I Oppose the Instant Runoff, and You Should Too
/***** UPDATE: 11-3-2010 4:47 PM -- This article incorrectly implies the election would result in a runoff prior to the implementation of IRV. This error is based on differences in NC statutes regulating primary and general elections. NC GS 163-111 requires a "substantial plurality" in primary elections. Primary candidates must attain 40% of the vote to secure their party's nomination. NC GS 163-182.15 (d) regulates general elections, and grants office to the person who receives the most votes. This does not change my opposition to IRV, a system which denies citizens their right to vote under the guise of increasing turnout. Further, I am now curious to know what statute authorized the implementation of IRV in this election. *****
During yesterday's election, North Carolina implemented a first-of-its-kind "instant runoff" for a race with thirteen candidates. At first, it sounds like a good idea. You mark your choices, and if a runoff is required, you don't have to wait for a secondary vote or make plans to get back to the polls. However, there are two major problems with this scheme. First, it's not really "instant." If a runoff is required, we still won't know the results until the end of November. Given that the runoff would have been held in early December, this isn't much of an improvement in timing. In the grand scheme of things, this is a minor concern.
The second flaw, on the other hand, is far more important. The instant runoff denies the right to vote to a significant portion of the population all in the name of "turnout." How? The election in question has 13 candidates. You may only rate 3. Let's assume for the sake of argument that the election only had 9 candidates: 3 conservative, 3 liberal, and 3 moderate. Personally, I would vote for the 3 conservatives, but if the runoff choice were between a moderate and a liberal, I would choose the moderate. The last thing we need is more liberal justices. Because I chose the three conservatives, I would be denied this opportunity. If you're top 3 aren't in the runoff, you're SOL. I would expect liberals to share a similar criticism. Certainly, if the tables were reversed, and the choice were between a moderate and a Conservative, they would want a chance to make their voice heard--however detrimental their opinions may be.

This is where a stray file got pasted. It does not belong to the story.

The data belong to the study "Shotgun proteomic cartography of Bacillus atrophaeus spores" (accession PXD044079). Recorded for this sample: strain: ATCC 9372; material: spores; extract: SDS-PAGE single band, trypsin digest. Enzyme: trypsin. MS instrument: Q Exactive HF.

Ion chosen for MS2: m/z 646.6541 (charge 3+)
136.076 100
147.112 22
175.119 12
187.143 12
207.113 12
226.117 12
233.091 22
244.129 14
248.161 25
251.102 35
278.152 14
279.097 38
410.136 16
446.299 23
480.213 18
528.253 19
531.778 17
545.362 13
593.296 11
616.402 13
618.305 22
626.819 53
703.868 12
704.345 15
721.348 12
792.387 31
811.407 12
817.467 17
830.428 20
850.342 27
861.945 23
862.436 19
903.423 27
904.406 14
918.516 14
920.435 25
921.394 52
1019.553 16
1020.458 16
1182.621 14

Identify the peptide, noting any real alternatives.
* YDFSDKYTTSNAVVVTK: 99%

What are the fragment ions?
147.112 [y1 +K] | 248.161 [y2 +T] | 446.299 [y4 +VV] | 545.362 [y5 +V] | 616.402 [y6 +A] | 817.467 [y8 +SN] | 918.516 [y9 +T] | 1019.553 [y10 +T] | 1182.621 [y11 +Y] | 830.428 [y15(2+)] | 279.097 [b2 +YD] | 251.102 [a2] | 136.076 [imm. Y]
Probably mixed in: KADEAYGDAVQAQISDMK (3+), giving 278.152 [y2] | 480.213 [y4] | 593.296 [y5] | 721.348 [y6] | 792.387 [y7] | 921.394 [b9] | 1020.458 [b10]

I'm not fundamentally opposed to the concept behind an "instant runoff" (for general elections, not primaries). especially when there are so many candidates a runoff seems virtually guaranteed. However, if an instant runoff is going to be fair, it must allow voters the opportunity to select enough candidates that they can cast a ballot regardless of which candidates make the cut. In this case, that means 12 choices. Of course, defenders of the "instant runoff" would--rightly--point out that 12 candidates is impractical. As such, we should just scrap this not-so-instant runoff and go back to the old system. Critics may say the old system limits turnout. What is worse: limited turnout (by choice) or a government decision that denies participation? Voters who care about the election will find a way to get to the polls.